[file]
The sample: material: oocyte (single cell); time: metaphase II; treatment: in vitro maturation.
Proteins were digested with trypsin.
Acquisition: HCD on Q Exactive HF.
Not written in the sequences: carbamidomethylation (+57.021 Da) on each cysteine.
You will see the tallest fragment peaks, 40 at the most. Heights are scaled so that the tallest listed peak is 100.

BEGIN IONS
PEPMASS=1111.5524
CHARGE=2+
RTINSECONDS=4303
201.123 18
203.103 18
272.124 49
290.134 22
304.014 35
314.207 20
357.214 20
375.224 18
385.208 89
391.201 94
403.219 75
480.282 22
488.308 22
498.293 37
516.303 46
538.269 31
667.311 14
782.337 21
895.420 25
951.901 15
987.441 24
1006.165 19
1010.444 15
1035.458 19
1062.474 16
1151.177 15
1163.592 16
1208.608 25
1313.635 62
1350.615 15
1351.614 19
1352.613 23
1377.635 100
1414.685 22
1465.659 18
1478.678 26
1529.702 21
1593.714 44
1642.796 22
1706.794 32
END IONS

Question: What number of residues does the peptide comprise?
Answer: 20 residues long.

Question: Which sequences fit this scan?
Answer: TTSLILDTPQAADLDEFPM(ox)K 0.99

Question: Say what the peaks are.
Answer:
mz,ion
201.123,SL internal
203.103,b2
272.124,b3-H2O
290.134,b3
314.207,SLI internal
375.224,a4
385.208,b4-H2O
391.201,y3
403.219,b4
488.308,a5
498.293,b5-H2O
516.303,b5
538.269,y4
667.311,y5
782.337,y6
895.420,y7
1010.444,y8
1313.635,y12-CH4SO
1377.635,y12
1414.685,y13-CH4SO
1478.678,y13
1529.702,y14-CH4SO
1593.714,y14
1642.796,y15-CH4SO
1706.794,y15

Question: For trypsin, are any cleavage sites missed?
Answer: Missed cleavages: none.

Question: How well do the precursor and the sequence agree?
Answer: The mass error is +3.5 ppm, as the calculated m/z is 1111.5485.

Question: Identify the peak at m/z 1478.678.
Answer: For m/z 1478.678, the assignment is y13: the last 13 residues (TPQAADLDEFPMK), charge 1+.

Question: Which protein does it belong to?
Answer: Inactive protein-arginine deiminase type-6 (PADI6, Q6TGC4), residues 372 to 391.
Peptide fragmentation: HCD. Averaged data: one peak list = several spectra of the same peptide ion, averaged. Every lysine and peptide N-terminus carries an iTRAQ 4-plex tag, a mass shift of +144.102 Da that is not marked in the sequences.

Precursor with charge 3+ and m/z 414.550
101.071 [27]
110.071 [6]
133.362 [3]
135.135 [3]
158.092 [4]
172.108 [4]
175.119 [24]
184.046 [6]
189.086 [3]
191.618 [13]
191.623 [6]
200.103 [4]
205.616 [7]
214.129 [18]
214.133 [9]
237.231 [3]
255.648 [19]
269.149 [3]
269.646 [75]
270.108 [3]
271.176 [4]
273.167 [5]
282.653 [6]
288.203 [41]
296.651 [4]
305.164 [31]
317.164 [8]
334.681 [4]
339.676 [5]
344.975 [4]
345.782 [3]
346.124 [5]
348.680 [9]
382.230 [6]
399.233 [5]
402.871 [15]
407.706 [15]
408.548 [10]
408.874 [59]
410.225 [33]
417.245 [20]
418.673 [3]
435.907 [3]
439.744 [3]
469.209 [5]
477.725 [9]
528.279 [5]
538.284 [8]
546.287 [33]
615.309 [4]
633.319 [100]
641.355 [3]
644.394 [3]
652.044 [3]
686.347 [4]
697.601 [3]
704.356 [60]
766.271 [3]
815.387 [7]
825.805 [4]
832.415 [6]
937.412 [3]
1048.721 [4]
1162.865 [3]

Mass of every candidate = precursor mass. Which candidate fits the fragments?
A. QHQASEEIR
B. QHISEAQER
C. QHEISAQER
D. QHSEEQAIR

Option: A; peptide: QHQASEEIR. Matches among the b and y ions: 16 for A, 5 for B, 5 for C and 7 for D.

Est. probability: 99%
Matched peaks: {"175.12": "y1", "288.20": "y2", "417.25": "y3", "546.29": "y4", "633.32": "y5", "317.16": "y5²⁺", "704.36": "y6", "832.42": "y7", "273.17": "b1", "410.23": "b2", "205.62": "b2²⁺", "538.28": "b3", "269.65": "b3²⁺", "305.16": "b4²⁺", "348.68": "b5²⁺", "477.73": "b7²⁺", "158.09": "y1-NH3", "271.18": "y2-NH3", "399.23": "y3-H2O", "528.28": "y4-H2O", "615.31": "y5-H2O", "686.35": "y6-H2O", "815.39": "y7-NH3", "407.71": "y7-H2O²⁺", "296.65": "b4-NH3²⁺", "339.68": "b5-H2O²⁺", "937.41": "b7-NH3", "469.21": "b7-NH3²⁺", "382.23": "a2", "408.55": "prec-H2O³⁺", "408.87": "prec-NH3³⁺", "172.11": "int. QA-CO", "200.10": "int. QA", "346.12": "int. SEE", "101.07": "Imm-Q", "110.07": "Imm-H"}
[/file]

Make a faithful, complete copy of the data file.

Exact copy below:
The sample: material: oocyte (single cell); time: metaphase II; treatment: in vitro maturation.
Proteins were digested with trypsin.
Acquisition: HCD on Q Exactive HF.
Not written in the sequences: carbamidomethylation (+57.021 Da) on each cysteine.
You will see the tallest fragment peaks, 40 at the most. Heights are scaled so that the tallest listed peak is 100.

BEGIN IONS
PEPMASS=1111.5524
CHARGE=2+
RTINSECONDS=4303
201.123 18
203.103 18
272.124 49
290.134 22
304.014 35
314.207 20
357.214 20
375.224 18
385.208 89
391.201 94
403.219 75
480.282 22
488.308 22
498.293 37
516.303 46
538.269 31
667.311 14
782.337 21
895.420 25
951.901 15
987.441 24
1006.165 19
1010.444 15
1035.458 19
1062.474 16
1151.177 15
1163.592 16
1208.608 25
1313.635 62
1350.615 15
1351.614 19
1352.613 23
1377.635 100
1414.685 22
1465.659 18
1478.678 26
1529.702 21
1593.714 44
1642.796 22
1706.794 32
END IONS

Question: What number of residues does the peptide comprise?
Answer: 20 residues long.

Question: Which sequences fit this scan?
Answer: TTSLILDTPQAADLDEFPM(ox)K 0.99

Question: Say what the peaks are.
Answer:
mz,ion
201.123,SL internal
203.103,b2
272.124,b3-H2O
290.134,b3
314.207,SLI internal
375.224,a4
385.208,b4-H2O
391.201,y3
403.219,b4
488.308,a5
498.293,b5-H2O
516.303,b5
538.269,y4
667.311,y5
782.337,y6
895.420,y7
1010.444,y8
1313.635,y12-CH4SO
1377.635,y12
1414.685,y13-CH4SO
1478.678,y13
1529.702,y14-CH4SO
1593.714,y14
1642.796,y15-CH4SO
1706.794,y15

Question: For trypsin, are any cleavage sites missed?
Answer: Missed cleavages: none.

Question: How well do the precursor and the sequence agree?
Answer: The mass error is +3.5 ppm, as the calculated m/z is 1111.5485.

Question: Identify the peak at m/z 1478.678.
Answer: For m/z 1478.678, the assignment is y13: the last 13 residues (TPQAADLDEFPMK), charge 1+.

Question: Which protein does it belong to?
Answer: Inactive protein-arginine deiminase type-6 (PADI6, Q6TGC4), residues 372 to 391.
Peptide fragmentation: HCD. Averaged data: one peak list = several spectra of the same peptide ion, averaged. Every lysine and peptide N-terminus carries an iTRAQ 4-plex tag, a mass shift of +144.102 Da that is not marked in the sequences.

Precursor with charge 3+ and m/z 414.550
101.071 [27]
110.071 [6]
133.362 [3]
135.135 [3]
158.092 [4]
172.108 [4]
175.119 [24]
184.046 [6]
189.086 [3]
191.618 [13]
191.623 [6]
200.103 [4]
205.616 [7]
214.129 [18]
214.133 [9]
237.231 [3]
255.648 [19]
269.149 [3]
269.646 [75]
270.108 [3]
271.176 [4]
273.167 [5]
282.653 [6]
288.203 [41]
296.651 [4]
305.164 [31]
317.164 [8]
334.681 [4]
339.676 [5]
344.975 [4]
345.782 [3]
346.124 [5]
348.680 [9]
382.230 [6]
399.233 [5]
402.871 [15]
407.706 [15]
408.548 [10]
408.874 [59]
410.225 [33]
417.245 [20]
418.673 [3]
435.907 [3]
439.744 [3]
469.209 [5]
477.725 [9]
528.279 [5]
538.284 [8]
546.287 [33]
615.309 [4]
633.319 [100]
641.355 [3]
644.394 [3]
652.044 [3]
686.347 [4]
697.601 [3]
704.356 [60]
766.271 [3]
815.387 [7]
825.805 [4]
832.415 [6]
937.412 [3]
1048.721 [4]
1162.865 [3]

Mass of every candidate = precursor mass. Which candidate fits the fragments?
A. QHQASEEIR
B. QHISEAQER
C. QHEISAQER
D. QHSEEQAIR

Option: A; peptide: QHQASEEIR. Matches among the b and y ions: 16 for A, 5 for B, 5 for C and 7 for D.

Est. probability: 99%
Matched peaks: {"175.12": "y1", "288.20": "y2", "417.25": "y3", "546.29": "y4", "633.32": "y5", "317.16": "y5²⁺", "704.36": "y6", "832.42": "y7", "273.17": "b1", "410.23": "b2", "205.62": "b2²⁺", "538.28": "b3", "269.65": "b3²⁺", "305.16": "b4²⁺", "348.68": "b5²⁺", "477.73": "b7²⁺", "158.09": "y1-NH3", "271.18": "y2-NH3", "399.23": "y3-H2O", "528.28": "y4-H2O", "615.31": "y5-H2O", "686.35": "y6-H2O", "815.39": "y7-NH3", "407.71": "y7-H2O²⁺", "296.65": "b4-NH3²⁺", "339.68": "b5-H2O²⁺", "937.41": "b7-NH3", "469.21": "b7-NH3²⁺", "382.23": "a2", "408.55": "prec-H2O³⁺", "408.87": "prec-NH3³⁺", "172.11": "int. QA-CO", "200.10": "int. QA", "346.12": "int. SEE", "101.07": "Imm-Q", "110.07": "Imm-H"}